SEOUL • When Mr Choi Ba-da pitched his car-sharing company Luxi to Hyundai Motor officials last year, he told them there would be no future for South Korea's top carmaker if it failed to embrace emerging technologies.
His pitch worked: Hyundai agreed to buy a 12 per cent stake in Luxi for US$5 million (S$6.9 million), its first investment in a car-sharing firm as it joined rivals in the race for new-age transportation.
But about six months later, Hyundai sold its stake after thousands of angry taxi drivers, worried about their jobs, threatened to boycott Hyundai cars, said Mr Choi. Hyundai officials said they were also wary of laws limiting car sharing in South Korea.
Hyundai's break-up with Luxi illustrates how rigid rules, strong labour unions and a risk-averse culture among South Korea's family-run conglomerates, or chaebol, have hindered the growth of start-ups in Asia's fourth-largest economy.
President Moon Jae-in's administration says the country's decades-old growth model, powered by a handful of large exporters such as Hyundai and Samsung, has reached its limit in the face of Chinese competition and rising labour costs.
To offset slowing growth in sectors such as cars, ships and chips, it created a new ministry for start-ups last year and has boosted funding to cultivate new technologies.
But the government has been too slow to remove cumbersome regulations for start-ups, wary of upending the country's economic order or upsetting powerful labour unions, according to a dozen entrepreneurs, investors and executives interviewed.
Regulations are another challenge. South Korean laws would entirely or partially block about 70 per cent of the world's top 100 start-ups by investment size from bringing their services to the country, according to joint research by Google Campus Seoul and the Asan Nanum Foundation. Those include Airbnb, Uber and China's Ant Financial.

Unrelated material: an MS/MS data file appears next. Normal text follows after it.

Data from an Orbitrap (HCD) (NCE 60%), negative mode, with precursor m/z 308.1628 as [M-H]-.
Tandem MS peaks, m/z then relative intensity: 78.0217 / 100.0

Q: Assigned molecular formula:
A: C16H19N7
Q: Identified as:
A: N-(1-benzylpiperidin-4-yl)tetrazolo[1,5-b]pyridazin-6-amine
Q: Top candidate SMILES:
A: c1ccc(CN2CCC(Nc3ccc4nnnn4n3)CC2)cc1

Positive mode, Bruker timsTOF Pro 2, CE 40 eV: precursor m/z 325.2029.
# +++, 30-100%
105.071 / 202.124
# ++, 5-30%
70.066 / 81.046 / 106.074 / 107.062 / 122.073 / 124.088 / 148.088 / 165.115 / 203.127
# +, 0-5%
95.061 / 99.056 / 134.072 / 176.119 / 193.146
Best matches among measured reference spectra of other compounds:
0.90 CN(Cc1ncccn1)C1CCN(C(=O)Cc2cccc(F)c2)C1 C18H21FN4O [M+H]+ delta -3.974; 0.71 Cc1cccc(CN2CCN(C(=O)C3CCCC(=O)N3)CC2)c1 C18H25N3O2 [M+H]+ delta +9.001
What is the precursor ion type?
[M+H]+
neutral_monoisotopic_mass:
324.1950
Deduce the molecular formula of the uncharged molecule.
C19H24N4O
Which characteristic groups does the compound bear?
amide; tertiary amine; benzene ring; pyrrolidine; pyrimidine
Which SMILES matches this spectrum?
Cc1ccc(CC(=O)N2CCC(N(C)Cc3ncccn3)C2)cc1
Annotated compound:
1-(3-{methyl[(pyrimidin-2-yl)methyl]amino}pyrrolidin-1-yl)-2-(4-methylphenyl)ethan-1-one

That has left South Korea resistant to disruptive technologies despite its tech-savvy image.
"After agonising, Hyundai officials told me they had to go slow with the service, before eventually pulling out," said Mr Choi. "But how on earth can a start-up go slow?"
In a statement, Hyundai said it sold its stake in Luxi as the investment "did not fit a business model the company pursued".
Hyundai's chief innovation officer Youngcho Chi also said South Korean restrictions on ride-sharing was one reason, adding that the carmaker had concluded that Luxi was not going to work out.
Instead, Hyundai pumped US$275 million into Singaporean ride-hailing firm Grab this year.
MOST START-UPS ILLEGAL
Hyundai and Samsung both say they invest in both local and overseas start-ups.
South Korean start-ups are easier to communicate with than overseas ones, Hyundai said. Samsung said it has been running a start-up support programme for five years to groom local entrepreneurs.
Still, some said chaebol are moving too slowly.
"The Korean success has been built on a fast-follower strategy, but Chinese rivals are catching up very fast," said Mr Hwang Sungjae, a co-founder of Fluenty, a South Korean artificial intelligence start-up acquired by Samsung Electronics last year. "Companies now have no choice but to innovate and work with start-ups, but they are not investing quickly enough."
"I think Korean companies are at a great risk of falling behind."